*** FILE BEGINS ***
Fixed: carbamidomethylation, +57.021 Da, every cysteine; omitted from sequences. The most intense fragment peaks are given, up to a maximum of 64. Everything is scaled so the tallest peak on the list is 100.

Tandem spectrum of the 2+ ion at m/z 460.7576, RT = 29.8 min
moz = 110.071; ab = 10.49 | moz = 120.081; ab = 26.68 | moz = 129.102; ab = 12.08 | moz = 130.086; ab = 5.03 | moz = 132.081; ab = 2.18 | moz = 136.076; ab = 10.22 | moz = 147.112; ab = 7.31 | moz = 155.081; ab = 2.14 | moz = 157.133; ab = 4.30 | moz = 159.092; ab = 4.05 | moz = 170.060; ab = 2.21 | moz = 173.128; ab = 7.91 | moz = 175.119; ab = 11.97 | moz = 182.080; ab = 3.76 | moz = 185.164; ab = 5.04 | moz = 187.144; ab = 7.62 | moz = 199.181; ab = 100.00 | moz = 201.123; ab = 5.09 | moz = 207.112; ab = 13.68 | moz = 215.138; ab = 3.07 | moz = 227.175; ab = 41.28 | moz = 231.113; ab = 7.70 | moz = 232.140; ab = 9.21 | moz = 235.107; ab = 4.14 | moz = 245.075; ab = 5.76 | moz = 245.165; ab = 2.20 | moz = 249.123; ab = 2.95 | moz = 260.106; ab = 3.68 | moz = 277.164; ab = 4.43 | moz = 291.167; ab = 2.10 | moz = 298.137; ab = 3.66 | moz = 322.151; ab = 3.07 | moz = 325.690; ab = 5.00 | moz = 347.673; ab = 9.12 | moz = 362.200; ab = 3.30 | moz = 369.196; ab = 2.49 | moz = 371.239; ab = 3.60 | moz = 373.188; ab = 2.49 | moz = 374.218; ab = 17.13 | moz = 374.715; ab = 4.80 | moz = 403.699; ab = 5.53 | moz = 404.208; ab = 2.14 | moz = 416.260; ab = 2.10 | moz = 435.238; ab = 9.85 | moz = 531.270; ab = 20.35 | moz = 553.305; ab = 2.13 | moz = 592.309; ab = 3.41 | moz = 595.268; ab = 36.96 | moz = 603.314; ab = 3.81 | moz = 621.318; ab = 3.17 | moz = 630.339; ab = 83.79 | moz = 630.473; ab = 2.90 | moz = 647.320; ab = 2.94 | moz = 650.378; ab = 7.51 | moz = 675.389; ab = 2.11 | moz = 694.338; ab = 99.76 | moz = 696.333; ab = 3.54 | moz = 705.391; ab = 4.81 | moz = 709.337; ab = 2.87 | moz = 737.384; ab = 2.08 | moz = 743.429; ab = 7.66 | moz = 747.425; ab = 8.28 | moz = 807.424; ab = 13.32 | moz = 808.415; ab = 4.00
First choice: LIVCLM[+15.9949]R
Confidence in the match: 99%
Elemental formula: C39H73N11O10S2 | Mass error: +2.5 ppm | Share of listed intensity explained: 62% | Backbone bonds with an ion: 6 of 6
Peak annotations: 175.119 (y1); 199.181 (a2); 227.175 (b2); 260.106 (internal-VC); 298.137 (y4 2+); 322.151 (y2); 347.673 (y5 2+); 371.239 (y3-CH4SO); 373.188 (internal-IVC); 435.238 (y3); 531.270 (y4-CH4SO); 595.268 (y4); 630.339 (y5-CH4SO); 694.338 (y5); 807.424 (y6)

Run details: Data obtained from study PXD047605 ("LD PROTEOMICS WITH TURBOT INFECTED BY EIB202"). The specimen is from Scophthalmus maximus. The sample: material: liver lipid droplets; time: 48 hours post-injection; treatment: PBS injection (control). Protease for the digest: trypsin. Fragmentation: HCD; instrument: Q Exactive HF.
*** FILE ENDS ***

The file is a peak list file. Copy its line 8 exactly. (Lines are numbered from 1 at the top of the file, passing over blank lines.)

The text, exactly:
Run details: Data obtained from study PXD047605 ("LD PROTEOMICS WITH TURBOT INFECTED BY EIB202"). The specimen is from Scophthalmus maximus. The sample: material: liver lipid droplets; time: 48 hours post-injection; treatment: PBS injection (control). Protease for the digest: trypsin. Fragmentation: HCD; instrument: Q Exactive HF.